That being said, I had to take a battery of multiple choice tests that revealed just how broken and screwed up I was, because I couldn’t figure out how to outsmart those. So, my therapist knew exactly how worthless I felt, exactly how low my self-esteem really was, and exactly how much I needed them. And yet, you can’t help a little old lady across the street if she doesn’t want to go.

However, those emotions couldn’t stay locked down forever… and it only took 23 years. Finally talking scraped off every scab, and cut down into fully-formed scars. I didn’t so much get over anything as stuff it down and pretend it never happened. I didn’t know it at the time, but moving to Portland was just an opportunity for it to be proven to me over and over that really, nothing happened, and I was crazy to think so… to the point where I would swear on a stack of Bibles that it was gospel truth… because why would anyone who claimed to love me so much cover up truth like that? I exhibited every symptom of trauma. I was coached on what to say. I was told that my past was just this big bag of shit I’d been carrying around forever, and I needed to just let it go…. but as anyone who has lived through emotional trauma knows, it’s impossible until you find the problem… that not letting go is not a function of not wanting it to happen.

It’s a function of reliving what happened over and over and over and over ad nauseam because you can’t figure out whether what you think happened or not. Confusion wracks your brain because gaslighting causes you to doubt your own version of events, your truth. Your intuition battles your programming, as if you are living with a 3,000 piece jigsaw puzzle. It’s just one rumination after another…. this big bag of shit you carry around forever and just need to let it go…. but it’s the emotional equivalent of telling someone with depression to snap out of it. Well, Jesus H. Christ. I wish I’d thought of that.

In a way, though, I did snap out of it. The atomic bomb has dropped, but I am still working through the repercussions. I liken it to a local band that’s been together for 15 years being called an overnight success. In my case, though, it’s the reverse. There was a snap of recognition, and then a therapist who told me it would take five or ten years to really feel well…. and even then, it would be a lifetime of choosing healthy patterns in order not to fall back on old, damaged ones. All of my relationships have fallen prey to them in varying degrees, which is why it has been essential for me to create brand new relationships with the new context I’ve been given; my past is not a factor and I cannot be reminded of it from people who didn’t know me before…. when I was completely in the throes of grief, rage, and poor impulse control.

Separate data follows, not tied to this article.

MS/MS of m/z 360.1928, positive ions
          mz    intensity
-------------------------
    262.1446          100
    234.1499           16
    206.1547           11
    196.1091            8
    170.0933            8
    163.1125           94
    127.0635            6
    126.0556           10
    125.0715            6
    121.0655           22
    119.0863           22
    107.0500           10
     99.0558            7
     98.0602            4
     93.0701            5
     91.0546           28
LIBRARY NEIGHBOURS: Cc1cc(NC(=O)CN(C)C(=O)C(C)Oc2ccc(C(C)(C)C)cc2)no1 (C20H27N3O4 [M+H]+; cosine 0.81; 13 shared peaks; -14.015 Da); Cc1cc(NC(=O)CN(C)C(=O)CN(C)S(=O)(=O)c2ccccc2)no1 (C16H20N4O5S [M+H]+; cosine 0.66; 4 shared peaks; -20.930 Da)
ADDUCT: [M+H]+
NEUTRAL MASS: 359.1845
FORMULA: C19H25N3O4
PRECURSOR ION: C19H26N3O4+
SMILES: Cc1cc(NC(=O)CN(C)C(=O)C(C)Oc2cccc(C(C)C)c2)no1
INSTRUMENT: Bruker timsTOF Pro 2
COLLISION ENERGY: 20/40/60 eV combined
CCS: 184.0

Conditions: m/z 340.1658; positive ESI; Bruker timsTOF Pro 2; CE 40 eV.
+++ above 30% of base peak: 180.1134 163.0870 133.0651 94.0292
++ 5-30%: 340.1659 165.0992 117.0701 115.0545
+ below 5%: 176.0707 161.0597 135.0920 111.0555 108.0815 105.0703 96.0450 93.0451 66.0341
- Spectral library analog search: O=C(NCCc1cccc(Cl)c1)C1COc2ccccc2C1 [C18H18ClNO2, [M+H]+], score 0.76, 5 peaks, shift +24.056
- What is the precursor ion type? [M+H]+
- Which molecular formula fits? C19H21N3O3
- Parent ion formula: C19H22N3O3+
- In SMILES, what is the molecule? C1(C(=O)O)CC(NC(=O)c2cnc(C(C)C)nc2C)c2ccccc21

Poor impulse control is a function of ADHD, but compounds exponentially with trauma, because especially when fear presents as rage, you cannot give yourself enough time to weigh consequences and form measured responses. The phrase even keel is not even in your vocabulary in those moments. Cortisol and sin races through your brain because you do not have the ability to second guess. I’ve talked to too many people who have gone through this scenario to know that I’m not special. In terms of fight or flight, trauma-related rage doesn’t even present flight as an option. In those moments, you’re just a loose cannon unfocused on a target, often choosing……………. poorly. You can’t even tell yourself to calm the fuck down, and God help anyone who decides to say it to you.